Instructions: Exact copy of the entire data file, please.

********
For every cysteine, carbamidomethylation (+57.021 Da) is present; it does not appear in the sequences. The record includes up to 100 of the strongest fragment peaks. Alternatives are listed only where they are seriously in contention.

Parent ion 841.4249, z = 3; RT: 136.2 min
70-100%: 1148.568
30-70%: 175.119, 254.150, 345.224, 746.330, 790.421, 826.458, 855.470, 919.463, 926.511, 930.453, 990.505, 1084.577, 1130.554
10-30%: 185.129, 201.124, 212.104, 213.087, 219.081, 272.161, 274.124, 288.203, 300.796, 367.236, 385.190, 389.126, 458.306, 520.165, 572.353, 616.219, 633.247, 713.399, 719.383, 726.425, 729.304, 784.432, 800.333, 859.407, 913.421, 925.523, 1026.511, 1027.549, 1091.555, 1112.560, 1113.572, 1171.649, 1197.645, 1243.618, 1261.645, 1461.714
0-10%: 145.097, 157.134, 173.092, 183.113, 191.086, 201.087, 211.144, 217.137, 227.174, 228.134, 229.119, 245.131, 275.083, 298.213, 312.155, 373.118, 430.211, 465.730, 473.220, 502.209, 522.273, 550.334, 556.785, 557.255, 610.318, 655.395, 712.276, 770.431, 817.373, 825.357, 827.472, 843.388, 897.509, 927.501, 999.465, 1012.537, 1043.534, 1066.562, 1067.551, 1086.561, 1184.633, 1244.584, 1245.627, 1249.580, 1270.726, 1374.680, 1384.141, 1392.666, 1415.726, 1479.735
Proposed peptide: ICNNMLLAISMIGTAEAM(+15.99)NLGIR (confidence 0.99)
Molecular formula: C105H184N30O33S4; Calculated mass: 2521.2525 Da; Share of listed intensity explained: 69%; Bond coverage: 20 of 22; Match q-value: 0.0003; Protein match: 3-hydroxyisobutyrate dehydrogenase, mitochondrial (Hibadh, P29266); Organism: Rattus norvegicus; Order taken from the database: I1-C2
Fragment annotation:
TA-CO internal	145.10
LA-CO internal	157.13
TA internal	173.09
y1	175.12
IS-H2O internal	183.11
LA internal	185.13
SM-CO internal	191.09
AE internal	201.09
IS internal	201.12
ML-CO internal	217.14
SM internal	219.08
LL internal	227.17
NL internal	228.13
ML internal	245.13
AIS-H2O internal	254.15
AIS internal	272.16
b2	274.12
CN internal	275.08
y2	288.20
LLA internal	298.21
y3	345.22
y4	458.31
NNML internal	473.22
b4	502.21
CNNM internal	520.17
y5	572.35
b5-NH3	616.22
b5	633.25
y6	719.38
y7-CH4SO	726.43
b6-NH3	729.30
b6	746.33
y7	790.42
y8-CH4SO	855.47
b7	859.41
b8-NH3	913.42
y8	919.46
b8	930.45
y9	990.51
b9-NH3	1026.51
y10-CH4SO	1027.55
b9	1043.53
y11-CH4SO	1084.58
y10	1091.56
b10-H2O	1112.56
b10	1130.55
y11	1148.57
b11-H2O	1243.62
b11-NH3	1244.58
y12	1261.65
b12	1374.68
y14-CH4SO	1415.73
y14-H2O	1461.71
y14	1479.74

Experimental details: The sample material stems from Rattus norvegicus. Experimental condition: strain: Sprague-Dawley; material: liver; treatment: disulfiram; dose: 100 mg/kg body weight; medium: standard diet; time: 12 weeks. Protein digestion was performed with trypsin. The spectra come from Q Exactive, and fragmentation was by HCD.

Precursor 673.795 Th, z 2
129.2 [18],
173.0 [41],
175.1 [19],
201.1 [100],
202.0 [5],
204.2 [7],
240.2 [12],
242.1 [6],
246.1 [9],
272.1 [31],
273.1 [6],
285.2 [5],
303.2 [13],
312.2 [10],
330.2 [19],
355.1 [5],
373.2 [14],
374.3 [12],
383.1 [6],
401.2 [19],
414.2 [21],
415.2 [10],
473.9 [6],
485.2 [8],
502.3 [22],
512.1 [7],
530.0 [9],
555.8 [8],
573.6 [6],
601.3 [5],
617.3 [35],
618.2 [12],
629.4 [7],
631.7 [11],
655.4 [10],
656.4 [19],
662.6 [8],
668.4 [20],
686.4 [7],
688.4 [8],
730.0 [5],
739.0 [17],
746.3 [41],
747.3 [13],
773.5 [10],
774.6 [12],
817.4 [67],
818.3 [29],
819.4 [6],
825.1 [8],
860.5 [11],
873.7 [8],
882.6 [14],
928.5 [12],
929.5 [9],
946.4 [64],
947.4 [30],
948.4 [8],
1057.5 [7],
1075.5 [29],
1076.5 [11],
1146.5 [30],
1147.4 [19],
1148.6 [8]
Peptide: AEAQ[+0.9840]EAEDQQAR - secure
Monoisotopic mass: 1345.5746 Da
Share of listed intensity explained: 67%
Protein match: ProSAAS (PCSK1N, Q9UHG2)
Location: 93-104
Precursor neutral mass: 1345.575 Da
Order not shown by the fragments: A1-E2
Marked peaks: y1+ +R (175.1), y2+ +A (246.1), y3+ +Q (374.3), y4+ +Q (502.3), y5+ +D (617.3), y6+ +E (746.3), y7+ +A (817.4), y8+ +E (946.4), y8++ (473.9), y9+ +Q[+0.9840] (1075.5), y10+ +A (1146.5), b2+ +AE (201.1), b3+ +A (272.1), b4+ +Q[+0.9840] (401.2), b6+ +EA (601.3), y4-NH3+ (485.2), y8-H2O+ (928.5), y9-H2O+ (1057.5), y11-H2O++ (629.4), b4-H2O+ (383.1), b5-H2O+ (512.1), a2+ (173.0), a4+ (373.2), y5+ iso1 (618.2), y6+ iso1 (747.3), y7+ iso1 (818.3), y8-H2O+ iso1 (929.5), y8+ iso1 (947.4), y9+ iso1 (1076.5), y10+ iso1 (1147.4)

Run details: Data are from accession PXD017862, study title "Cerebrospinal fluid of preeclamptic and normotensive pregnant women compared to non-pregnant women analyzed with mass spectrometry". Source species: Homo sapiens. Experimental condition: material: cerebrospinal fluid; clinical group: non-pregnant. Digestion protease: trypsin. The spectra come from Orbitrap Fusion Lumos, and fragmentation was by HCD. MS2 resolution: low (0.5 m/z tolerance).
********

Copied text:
For every cysteine, carbamidomethylation (+57.021 Da) is present; it does not appear in the sequences. The record includes up to 100 of the strongest fragment peaks. Alternatives are listed only where they are seriously in contention.

Parent ion 841.4249, z = 3; RT: 136.2 min
70-100%: 1148.568
30-70%: 175.119, 254.150, 345.224, 746.330, 790.421, 826.458, 855.470, 919.463, 926.511, 930.453, 990.505, 1084.577, 1130.554
10-30%: 185.129, 201.124, 212.104, 213.087, 219.081, 272.161, 274.124, 288.203, 300.796, 367.236, 385.190, 389.126, 458.306, 520.165, 572.353, 616.219, 633.247, 713.399, 719.383, 726.425, 729.304, 784.432, 800.333, 859.407, 913.421, 925.523, 1026.511, 1027.549, 1091.555, 1112.560, 1113.572, 1171.649, 1197.645, 1243.618, 1261.645, 1461.714
0-10%: 145.097, 157.134, 173.092, 183.113, 191.086, 201.087, 211.144, 217.137, 227.174, 228.134, 229.119, 245.131, 275.083, 298.213, 312.155, 373.118, 430.211, 465.730, 473.220, 502.209, 522.273, 550.334, 556.785, 557.255, 610.318, 655.395, 712.276, 770.431, 817.373, 825.357, 827.472, 843.388, 897.509, 927.501, 999.465, 1012.537, 1043.534, 1066.562, 1067.551, 1086.561, 1184.633, 1244.584, 1245.627, 1249.580, 1270.726, 1374.680, 1384.141, 1392.666, 1415.726, 1479.735
Proposed peptide: ICNNMLLAISMIGTAEAM(+15.99)NLGIR (confidence 0.99)
Molecular formula: C105H184N30O33S4; Calculated mass: 2521.2525 Da; Share of listed intensity explained: 69%; Bond coverage: 20 of 22; Match q-value: 0.0003; Protein match: 3-hydroxyisobutyrate dehydrogenase, mitochondrial (Hibadh, P29266); Organism: Rattus norvegicus; Order taken from the database: I1-C2
Fragment annotation:
TA-CO internal	145.10
LA-CO internal	157.13
TA internal	173.09
y1	175.12
IS-H2O internal	183.11
LA internal	185.13
SM-CO internal	191.09
AE internal	201.09
IS internal	201.12
ML-CO internal	217.14
SM internal	219.08
LL internal	227.17
NL internal	228.13
ML internal	245.13
AIS-H2O internal	254.15
AIS internal	272.16
b2	274.12
CN internal	275.08
y2	288.20
LLA internal	298.21
y3	345.22
y4	458.31
NNML internal	473.22
b4	502.21
CNNM internal	520.17
y5	572.35
b5-NH3	616.22
b5	633.25
y6	719.38
y7-CH4SO	726.43
b6-NH3	729.30
b6	746.33
y7	790.42
y8-CH4SO	855.47
b7	859.41
b8-NH3	913.42
y8	919.46
b8	930.45
y9	990.51
b9-NH3	1026.51
y10-CH4SO	1027.55
b9	1043.53
y11-CH4SO	1084.58
y10	1091.56
b10-H2O	1112.56
b10	1130.55
y11	1148.57
b11-H2O	1243.62
b11-NH3	1244.58
y12	1261.65
b12	1374.68
y14-CH4SO	1415.73
y14-H2O	1461.71
y14	1479.74

Experimental details: The sample material stems from Rattus norvegicus. Experimental condition: strain: Sprague-Dawley; material: liver; treatment: disulfiram; dose: 100 mg/kg body weight; medium: standard diet; time: 12 weeks. Protein digestion was performed with trypsin. The spectra come from Q Exactive, and fragmentation was by HCD.

Precursor 673.795 Th, z 2
129.2 [18],
173.0 [41],
175.1 [19],
201.1 [100],
202.0 [5],
204.2 [7],
240.2 [12],
242.1 [6],
246.1 [9],
272.1 [31],
273.1 [6],
285.2 [5],
303.2 [13],
312.2 [10],
330.2 [19],
355.1 [5],
373.2 [14],
374.3 [12],
383.1 [6],
401.2 [19],
414.2 [21],
415.2 [10],
473.9 [6],
485.2 [8],
502.3 [22],
512.1 [7],
530.0 [9],
555.8 [8],
573.6 [6],
601.3 [5],
617.3 [35],
618.2 [12],
629.4 [7],
631.7 [11],
655.4 [10],
656.4 [19],
662.6 [8],
668.4 [20],
686.4 [7],
688.4 [8],
730.0 [5],
739.0 [17],
746.3 [41],
747.3 [13],
773.5 [10],
774.6 [12],
817.4 [67],
818.3 [29],
819.4 [6],
825.1 [8],
860.5 [11],
873.7 [8],
882.6 [14],
928.5 [12],
929.5 [9],
946.4 [64],
947.4 [30],
948.4 [8],
1057.5 [7],
1075.5 [29],
1076.5 [11],
1146.5 [30],
1147.4 [19],
1148.6 [8]
Peptide: AEAQ[+0.9840]EAEDQQAR - secure
Monoisotopic mass: 1345.5746 Da
Share of listed intensity explained: 67%
Protein match: ProSAAS (PCSK1N, Q9UHG2)
Location: 93-104
Precursor neutral mass: 1345.575 Da
Order not shown by the fragments: A1-E2
Marked peaks: y1+ +R (175.1), y2+ +A (246.1), y3+ +Q (374.3), y4+ +Q (502.3), y5+ +D (617.3), y6+ +E (746.3), y7+ +A (817.4), y8+ +E (946.4), y8++ (473.9), y9+ +Q[+0.9840] (1075.5), y10+ +A (1146.5), b2+ +AE (201.1), b3+ +A (272.1), b4+ +Q[+0.9840] (401.2), b6+ +EA (601.3), y4-NH3+ (485.2), y8-H2O+ (928.5), y9-H2O+ (1057.5), y11-H2O++ (629.4), b4-H2O+ (383.1), b5-H2O+ (512.1), a2+ (173.0), a4+ (373.2), y5+ iso1 (618.2), y6+ iso1 (747.3), y7+ iso1 (818.3), y8-H2O+ iso1 (929.5), y8+ iso1 (947.4), y9+ iso1 (1076.5), y10+ iso1 (1147.4)

Run details: Data are from accession PXD017862, study title "Cerebrospinal fluid of preeclamptic and normotensive pregnant women compared to non-pregnant women analyzed with mass spectrometry". Source species: Homo sapiens. Experimental condition: material: cerebrospinal fluid; clinical group: non-pregnant. Digestion protease: trypsin. The spectra come from Orbitrap Fusion Lumos, and fragmentation was by HCD. MS2 resolution: low (0.5 m/z tolerance).